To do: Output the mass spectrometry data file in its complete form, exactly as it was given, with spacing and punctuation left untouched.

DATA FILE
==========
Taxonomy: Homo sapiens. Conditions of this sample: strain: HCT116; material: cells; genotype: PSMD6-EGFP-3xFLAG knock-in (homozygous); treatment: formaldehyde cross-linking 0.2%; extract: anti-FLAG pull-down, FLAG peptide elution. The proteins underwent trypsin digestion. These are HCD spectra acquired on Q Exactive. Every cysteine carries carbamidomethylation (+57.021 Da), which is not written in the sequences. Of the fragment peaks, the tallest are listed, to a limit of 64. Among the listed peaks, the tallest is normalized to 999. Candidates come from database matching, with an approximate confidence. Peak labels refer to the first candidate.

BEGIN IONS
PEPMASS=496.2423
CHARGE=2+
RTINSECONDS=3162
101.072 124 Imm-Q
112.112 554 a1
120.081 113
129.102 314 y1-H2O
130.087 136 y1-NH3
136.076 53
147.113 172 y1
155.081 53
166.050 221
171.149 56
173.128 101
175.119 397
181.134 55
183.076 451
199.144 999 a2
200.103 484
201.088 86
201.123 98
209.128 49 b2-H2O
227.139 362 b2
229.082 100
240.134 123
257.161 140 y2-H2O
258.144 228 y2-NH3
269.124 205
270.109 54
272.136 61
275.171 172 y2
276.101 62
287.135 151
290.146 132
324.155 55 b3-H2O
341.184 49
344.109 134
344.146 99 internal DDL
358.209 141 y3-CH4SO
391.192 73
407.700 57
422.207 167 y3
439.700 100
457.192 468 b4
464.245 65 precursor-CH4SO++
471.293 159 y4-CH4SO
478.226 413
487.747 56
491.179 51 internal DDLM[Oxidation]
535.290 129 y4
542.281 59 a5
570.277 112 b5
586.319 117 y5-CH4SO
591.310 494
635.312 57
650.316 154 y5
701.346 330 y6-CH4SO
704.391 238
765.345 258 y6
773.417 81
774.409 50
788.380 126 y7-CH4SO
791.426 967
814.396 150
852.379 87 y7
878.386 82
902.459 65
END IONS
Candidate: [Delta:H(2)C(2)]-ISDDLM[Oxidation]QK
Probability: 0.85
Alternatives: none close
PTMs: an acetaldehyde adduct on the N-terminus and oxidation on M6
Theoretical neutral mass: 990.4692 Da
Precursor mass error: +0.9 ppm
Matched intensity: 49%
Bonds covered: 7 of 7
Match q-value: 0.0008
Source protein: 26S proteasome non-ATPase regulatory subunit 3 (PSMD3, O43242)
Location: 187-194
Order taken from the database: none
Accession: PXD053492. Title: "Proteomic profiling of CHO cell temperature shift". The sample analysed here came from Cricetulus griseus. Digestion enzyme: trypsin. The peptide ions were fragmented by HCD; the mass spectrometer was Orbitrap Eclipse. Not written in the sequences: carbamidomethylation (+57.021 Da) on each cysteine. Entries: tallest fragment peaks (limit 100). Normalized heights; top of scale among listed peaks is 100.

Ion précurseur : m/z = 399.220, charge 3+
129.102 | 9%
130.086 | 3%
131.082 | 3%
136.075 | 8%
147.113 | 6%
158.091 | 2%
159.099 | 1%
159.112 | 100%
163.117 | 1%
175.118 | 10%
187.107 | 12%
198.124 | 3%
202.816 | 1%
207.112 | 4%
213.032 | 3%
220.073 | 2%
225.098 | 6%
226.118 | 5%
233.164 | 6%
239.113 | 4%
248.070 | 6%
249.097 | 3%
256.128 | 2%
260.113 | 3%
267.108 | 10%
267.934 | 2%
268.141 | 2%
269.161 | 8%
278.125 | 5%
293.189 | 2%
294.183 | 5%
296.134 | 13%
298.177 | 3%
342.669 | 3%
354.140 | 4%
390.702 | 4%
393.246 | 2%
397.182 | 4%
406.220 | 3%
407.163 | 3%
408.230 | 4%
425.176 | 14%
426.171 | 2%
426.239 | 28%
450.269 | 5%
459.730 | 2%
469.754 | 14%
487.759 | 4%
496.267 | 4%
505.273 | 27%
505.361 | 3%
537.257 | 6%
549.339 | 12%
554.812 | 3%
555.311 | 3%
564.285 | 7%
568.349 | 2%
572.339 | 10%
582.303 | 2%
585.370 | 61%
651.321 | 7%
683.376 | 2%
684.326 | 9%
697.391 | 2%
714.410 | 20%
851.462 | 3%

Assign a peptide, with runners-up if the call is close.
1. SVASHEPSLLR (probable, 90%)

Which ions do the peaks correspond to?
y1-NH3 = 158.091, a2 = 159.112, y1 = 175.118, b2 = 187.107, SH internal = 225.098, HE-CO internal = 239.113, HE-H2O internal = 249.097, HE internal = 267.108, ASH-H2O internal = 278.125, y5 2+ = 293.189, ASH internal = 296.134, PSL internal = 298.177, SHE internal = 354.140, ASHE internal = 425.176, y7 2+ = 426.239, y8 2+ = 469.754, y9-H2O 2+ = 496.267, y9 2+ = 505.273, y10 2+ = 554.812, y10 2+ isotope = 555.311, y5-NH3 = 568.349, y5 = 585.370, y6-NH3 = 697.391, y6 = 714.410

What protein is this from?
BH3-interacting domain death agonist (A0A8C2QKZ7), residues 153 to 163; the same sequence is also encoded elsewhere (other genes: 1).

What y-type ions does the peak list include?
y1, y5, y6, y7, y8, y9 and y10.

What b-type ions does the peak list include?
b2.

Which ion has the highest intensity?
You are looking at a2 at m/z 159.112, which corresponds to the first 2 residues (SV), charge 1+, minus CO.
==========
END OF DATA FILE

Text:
Taxonomy: Homo sapiens. Conditions of this sample: strain: HCT116; material: cells; genotype: PSMD6-EGFP-3xFLAG knock-in (homozygous); treatment: formaldehyde cross-linking 0.2%; extract: anti-FLAG pull-down, FLAG peptide elution. The proteins underwent trypsin digestion. These are HCD spectra acquired on Q Exactive. Every cysteine carries carbamidomethylation (+57.021 Da), which is not written in the sequences. Of the fragment peaks, the tallest are listed, to a limit of 64. Among the listed peaks, the tallest is normalized to 999. Candidates come from database matching, with an approximate confidence. Peak labels refer to the first candidate.

BEGIN IONS
PEPMASS=496.2423
CHARGE=2+
RTINSECONDS=3162
101.072 124 Imm-Q
112.112 554 a1
120.081 113
129.102 314 y1-H2O
130.087 136 y1-NH3
136.076 53
147.113 172 y1
155.081 53
166.050 221
171.149 56
173.128 101
175.119 397
181.134 55
183.076 451
199.144 999 a2
200.103 484
201.088 86
201.123 98
209.128 49 b2-H2O
227.139 362 b2
229.082 100
240.134 123
257.161 140 y2-H2O
258.144 228 y2-NH3
269.124 205
270.109 54
272.136 61
275.171 172 y2
276.101 62
287.135 151
290.146 132
324.155 55 b3-H2O
341.184 49
344.109 134
344.146 99 internal DDL
358.209 141 y3-CH4SO
391.192 73
407.700 57
422.207 167 y3
439.700 100
457.192 468 b4
464.245 65 precursor-CH4SO++
471.293 159 y4-CH4SO
478.226 413
487.747 56
491.179 51 internal DDLM[Oxidation]
535.290 129 y4
542.281 59 a5
570.277 112 b5
586.319 117 y5-CH4SO
591.310 494
635.312 57
650.316 154 y5
701.346 330 y6-CH4SO
704.391 238
765.345 258 y6
773.417 81
774.409 50
788.380 126 y7-CH4SO
791.426 967
814.396 150
852.379 87 y7
878.386 82
902.459 65
END IONS
Candidate: [Delta:H(2)C(2)]-ISDDLM[Oxidation]QK
Probability: 0.85
Alternatives: none close
PTMs: an acetaldehyde adduct on the N-terminus and oxidation on M6
Theoretical neutral mass: 990.4692 Da
Precursor mass error: +0.9 ppm
Matched intensity: 49%
Bonds covered: 7 of 7
Match q-value: 0.0008
Source protein: 26S proteasome non-ATPase regulatory subunit 3 (PSMD3, O43242)
Location: 187-194
Order taken from the database: none
Accession: PXD053492. Title: "Proteomic profiling of CHO cell temperature shift". The sample analysed here came from Cricetulus griseus. Digestion enzyme: trypsin. The peptide ions were fragmented by HCD; the mass spectrometer was Orbitrap Eclipse. Not written in the sequences: carbamidomethylation (+57.021 Da) on each cysteine. Entries: tallest fragment peaks (limit 100). Normalized heights; top of scale among listed peaks is 100.

Ion précurseur : m/z = 399.220, charge 3+
129.102 | 9%
130.086 | 3%
131.082 | 3%
136.075 | 8%
147.113 | 6%
158.091 | 2%
159.099 | 1%
159.112 | 100%
163.117 | 1%
175.118 | 10%
187.107 | 12%
198.124 | 3%
202.816 | 1%
207.112 | 4%
213.032 | 3%
220.073 | 2%
225.098 | 6%
226.118 | 5%
233.164 | 6%
239.113 | 4%
248.070 | 6%
249.097 | 3%
256.128 | 2%
260.113 | 3%
267.108 | 10%
267.934 | 2%
268.141 | 2%
269.161 | 8%
278.125 | 5%
293.189 | 2%
294.183 | 5%
296.134 | 13%
298.177 | 3%
342.669 | 3%
354.140 | 4%
390.702 | 4%
393.246 | 2%
397.182 | 4%
406.220 | 3%
407.163 | 3%
408.230 | 4%
425.176 | 14%
426.171 | 2%
426.239 | 28%
450.269 | 5%
459.730 | 2%
469.754 | 14%
487.759 | 4%
496.267 | 4%
505.273 | 27%
505.361 | 3%
537.257 | 6%
549.339 | 12%
554.812 | 3%
555.311 | 3%
564.285 | 7%
568.349 | 2%
572.339 | 10%
582.303 | 2%
585.370 | 61%
651.321 | 7%
683.376 | 2%
684.326 | 9%
697.391 | 2%
714.410 | 20%
851.462 | 3%

Assign a peptide, with runners-up if the call is close.
1. SVASHEPSLLR (probable, 90%)

Which ions do the peaks correspond to?
y1-NH3 = 158.091, a2 = 159.112, y1 = 175.118, b2 = 187.107, SH internal = 225.098, HE-CO internal = 239.113, HE-H2O internal = 249.097, HE internal = 267.108, ASH-H2O internal = 278.125, y5 2+ = 293.189, ASH internal = 296.134, PSL internal = 298.177, SHE internal = 354.140, ASHE internal = 425.176, y7 2+ = 426.239, y8 2+ = 469.754, y9-H2O 2+ = 496.267, y9 2+ = 505.273, y10 2+ = 554.812, y10 2+ isotope = 555.311, y5-NH3 = 568.349, y5 = 585.370, y6-NH3 = 697.391, y6 = 714.410

What protein is this from?
BH3-interacting domain death agonist (A0A8C2QKZ7), residues 153 to 163; the same sequence is also encoded elsewhere (other genes: 1).

What y-type ions does the peak list include?
y1, y5, y6, y7, y8, y9 and y10.

What b-type ions does the peak list include?
b2.

Which ion has the highest intensity?
You are looking at a2 at m/z 159.112, which corresponds to the first 2 residues (SV), charge 1+, minus CO.